PhotoStories | The Portugal Stories: A Slow Train to Lagos
Three days back I woke up at 3AM. Eight hours and a delayed flight later, we finally boarded a slow train in Faro – at first glance, a grungy grey metal entrapment – as surprisingly clean inside as it was grey and grimy on the outside.
Yet, I was excited because I love trains and train journeys – rarely do any other means of transport reveal a country like trains. As the train started, I realised that my view of rural Algarve was destined to be through a grey screen of congealed dust, but a little while later, as I considered that window-frame again, I thought this view was picturesque and telling in its own way.At that moment, I decided to do a little experiment with my photography.
Welcome to my journey then, as seen through the grimy windows of a slow train in Portugal, along the southwestern most coast in Europe: the journey from Faro to Lagos. Who said travel pictures need to be postcard-perfect?
Around this point, I fell into a deep slumber and woke up some time later to the Significant Other gleefully clicking pictures of me ungracefully slumped in my seat, mouth open, still holding the camera in position. Hrrmph. I started chronicling the journey again, only to realise quite a while later that I had switched from portrait to landscape in my half-embarrassed indignation. Oh well.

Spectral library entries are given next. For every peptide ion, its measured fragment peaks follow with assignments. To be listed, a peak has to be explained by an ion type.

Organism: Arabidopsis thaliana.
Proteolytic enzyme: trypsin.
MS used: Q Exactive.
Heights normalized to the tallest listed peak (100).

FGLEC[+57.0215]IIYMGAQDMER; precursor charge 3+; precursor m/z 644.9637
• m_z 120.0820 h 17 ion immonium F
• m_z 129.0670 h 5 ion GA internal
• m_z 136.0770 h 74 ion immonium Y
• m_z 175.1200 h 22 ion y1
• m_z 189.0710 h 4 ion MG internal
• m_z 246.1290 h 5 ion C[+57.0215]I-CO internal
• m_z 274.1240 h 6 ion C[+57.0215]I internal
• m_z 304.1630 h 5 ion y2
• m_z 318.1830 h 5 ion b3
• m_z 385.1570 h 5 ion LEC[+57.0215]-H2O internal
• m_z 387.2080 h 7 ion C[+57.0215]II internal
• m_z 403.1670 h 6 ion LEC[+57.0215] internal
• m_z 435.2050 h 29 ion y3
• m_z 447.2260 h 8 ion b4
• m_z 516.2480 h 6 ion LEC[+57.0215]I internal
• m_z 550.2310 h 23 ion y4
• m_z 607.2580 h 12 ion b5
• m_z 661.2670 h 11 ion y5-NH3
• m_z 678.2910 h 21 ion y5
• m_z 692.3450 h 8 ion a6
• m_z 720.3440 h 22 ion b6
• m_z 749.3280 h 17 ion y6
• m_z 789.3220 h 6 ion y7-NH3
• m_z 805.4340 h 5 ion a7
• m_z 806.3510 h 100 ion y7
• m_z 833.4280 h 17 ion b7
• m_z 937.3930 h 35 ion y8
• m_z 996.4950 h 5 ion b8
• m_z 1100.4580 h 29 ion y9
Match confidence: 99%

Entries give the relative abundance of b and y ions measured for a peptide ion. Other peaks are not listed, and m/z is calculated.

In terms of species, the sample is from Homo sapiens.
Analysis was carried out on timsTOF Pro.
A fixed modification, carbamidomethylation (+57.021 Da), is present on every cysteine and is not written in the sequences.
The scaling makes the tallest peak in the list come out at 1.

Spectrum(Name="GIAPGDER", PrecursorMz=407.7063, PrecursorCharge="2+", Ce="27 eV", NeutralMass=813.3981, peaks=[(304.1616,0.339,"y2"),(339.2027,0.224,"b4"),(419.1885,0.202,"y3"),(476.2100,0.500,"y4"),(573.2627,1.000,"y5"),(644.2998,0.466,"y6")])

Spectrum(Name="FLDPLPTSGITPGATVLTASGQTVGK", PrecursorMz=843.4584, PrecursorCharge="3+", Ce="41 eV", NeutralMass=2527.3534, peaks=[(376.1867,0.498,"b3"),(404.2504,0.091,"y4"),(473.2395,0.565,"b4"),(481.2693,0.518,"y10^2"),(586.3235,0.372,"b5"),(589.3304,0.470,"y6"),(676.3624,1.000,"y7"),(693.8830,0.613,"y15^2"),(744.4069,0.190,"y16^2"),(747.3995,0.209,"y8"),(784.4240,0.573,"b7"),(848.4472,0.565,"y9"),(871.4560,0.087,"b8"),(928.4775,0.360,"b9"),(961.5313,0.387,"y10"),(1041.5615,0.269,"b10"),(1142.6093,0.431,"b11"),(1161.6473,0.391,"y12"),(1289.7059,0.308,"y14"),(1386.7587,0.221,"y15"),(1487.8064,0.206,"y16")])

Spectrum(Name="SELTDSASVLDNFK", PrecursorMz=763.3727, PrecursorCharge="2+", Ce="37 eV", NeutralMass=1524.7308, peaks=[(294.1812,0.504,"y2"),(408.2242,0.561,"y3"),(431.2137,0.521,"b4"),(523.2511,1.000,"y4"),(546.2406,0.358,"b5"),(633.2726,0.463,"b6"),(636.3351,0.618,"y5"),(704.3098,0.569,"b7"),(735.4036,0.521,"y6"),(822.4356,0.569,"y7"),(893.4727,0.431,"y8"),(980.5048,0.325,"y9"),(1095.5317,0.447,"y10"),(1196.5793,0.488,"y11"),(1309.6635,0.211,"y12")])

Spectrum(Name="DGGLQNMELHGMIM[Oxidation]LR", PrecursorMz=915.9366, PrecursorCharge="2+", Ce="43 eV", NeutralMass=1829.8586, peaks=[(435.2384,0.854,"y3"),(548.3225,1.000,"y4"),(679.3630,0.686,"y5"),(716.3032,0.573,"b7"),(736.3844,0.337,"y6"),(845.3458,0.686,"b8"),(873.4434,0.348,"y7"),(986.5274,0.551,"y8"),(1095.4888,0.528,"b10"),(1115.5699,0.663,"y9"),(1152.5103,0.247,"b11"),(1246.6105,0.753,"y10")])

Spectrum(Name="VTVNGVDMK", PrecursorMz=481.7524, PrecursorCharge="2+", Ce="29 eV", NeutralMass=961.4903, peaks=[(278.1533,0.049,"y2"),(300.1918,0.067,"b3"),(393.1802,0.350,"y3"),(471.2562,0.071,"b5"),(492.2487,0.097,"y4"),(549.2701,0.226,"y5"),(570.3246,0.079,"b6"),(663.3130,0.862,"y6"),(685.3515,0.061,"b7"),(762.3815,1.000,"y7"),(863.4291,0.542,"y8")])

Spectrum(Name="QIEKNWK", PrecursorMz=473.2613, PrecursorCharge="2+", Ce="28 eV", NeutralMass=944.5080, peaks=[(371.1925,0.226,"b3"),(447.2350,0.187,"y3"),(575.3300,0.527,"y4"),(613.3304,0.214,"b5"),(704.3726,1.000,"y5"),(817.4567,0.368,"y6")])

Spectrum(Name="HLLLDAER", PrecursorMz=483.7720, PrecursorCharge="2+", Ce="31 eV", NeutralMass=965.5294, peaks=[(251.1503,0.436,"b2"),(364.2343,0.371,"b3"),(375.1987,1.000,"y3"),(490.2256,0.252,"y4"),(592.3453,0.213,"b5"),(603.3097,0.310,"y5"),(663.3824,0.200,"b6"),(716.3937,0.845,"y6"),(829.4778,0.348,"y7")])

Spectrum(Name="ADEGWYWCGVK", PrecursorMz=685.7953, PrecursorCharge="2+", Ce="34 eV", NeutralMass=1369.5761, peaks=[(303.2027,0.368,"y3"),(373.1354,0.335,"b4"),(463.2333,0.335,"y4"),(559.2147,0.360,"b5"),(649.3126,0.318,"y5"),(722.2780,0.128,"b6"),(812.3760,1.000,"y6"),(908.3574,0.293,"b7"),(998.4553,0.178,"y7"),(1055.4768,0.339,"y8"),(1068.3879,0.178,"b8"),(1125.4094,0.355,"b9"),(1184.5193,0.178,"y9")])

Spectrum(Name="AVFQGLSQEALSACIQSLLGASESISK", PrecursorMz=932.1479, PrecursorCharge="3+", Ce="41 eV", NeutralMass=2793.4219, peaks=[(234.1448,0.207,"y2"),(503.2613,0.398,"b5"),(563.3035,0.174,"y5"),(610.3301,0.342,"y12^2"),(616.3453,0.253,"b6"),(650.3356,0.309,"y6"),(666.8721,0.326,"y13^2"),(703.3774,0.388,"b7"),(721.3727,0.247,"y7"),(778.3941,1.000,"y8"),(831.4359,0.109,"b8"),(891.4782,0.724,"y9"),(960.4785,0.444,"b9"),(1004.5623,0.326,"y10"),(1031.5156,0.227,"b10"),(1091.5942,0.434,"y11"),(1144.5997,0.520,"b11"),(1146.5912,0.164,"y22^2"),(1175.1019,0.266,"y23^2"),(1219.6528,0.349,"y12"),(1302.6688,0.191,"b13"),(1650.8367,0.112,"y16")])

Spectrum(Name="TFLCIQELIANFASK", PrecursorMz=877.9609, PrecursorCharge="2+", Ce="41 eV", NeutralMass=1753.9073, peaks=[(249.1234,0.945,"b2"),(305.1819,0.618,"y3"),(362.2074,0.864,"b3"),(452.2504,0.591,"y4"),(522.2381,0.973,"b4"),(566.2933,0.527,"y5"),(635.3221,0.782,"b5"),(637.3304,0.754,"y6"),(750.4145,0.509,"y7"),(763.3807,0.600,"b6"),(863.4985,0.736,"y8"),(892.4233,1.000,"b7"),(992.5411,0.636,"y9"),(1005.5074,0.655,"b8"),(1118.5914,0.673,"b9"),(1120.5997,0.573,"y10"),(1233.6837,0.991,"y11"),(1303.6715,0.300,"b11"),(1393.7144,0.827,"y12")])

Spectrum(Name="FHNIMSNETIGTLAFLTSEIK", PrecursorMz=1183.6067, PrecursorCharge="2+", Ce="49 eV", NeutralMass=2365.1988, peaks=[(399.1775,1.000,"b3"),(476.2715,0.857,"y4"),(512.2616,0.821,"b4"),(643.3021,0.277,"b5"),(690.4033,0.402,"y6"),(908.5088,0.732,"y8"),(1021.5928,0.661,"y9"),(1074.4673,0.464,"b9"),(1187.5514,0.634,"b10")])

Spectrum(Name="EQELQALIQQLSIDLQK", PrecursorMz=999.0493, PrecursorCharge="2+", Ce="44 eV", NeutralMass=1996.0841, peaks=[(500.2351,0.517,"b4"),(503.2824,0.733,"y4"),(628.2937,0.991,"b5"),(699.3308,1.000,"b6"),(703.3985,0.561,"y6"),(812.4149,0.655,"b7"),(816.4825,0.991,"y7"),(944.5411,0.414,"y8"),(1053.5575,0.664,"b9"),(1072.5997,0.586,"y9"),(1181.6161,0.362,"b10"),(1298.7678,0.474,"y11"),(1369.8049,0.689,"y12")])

The rural panorama was suddenly encroached upon by a whitewashed monolith of seaside resorts and I stuck my neck out from the ventilator opening to realise we were pulling into Lagos.
I thought my dusty frame was a better view than the monstrous concrete reality of Lagos. Thankfully though, we were moving on to stay in Sagres, a quiet picturesque village atop a hill at the southwestern-most tip of Europe, overlooking the Atlantic ocean. Of course, that meant another taxi from Lagos. And if you think that all this means that there are more pictures coming from Portugal, oh, you’re so right. And if you think that I’m back in London now, oh you’re so wrong – I’m in Lisbon as I write this. And this holiday is far from over. Ah.